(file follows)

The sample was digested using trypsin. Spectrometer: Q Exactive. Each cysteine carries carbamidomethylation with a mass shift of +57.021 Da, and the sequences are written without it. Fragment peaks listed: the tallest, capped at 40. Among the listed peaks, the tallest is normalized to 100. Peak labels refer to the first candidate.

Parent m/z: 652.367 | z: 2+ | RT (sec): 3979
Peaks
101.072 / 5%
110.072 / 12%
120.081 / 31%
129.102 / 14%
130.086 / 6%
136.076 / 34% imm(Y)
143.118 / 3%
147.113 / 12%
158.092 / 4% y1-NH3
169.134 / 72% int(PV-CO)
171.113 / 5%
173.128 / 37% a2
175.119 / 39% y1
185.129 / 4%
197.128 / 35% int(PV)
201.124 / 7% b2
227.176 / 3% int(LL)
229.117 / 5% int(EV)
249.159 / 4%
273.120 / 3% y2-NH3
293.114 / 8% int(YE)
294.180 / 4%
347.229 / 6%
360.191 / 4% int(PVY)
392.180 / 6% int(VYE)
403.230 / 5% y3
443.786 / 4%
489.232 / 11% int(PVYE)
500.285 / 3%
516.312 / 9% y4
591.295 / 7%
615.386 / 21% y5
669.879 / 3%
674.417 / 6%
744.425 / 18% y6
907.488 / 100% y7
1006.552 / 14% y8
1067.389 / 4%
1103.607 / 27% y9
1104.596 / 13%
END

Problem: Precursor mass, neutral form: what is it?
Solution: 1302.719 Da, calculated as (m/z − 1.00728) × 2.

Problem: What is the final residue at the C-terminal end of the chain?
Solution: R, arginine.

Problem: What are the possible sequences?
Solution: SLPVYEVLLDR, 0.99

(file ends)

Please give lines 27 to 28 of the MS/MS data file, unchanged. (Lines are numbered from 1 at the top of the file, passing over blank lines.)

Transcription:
360.191 / 4% int(PVY)
392.180 / 6% int(VYE)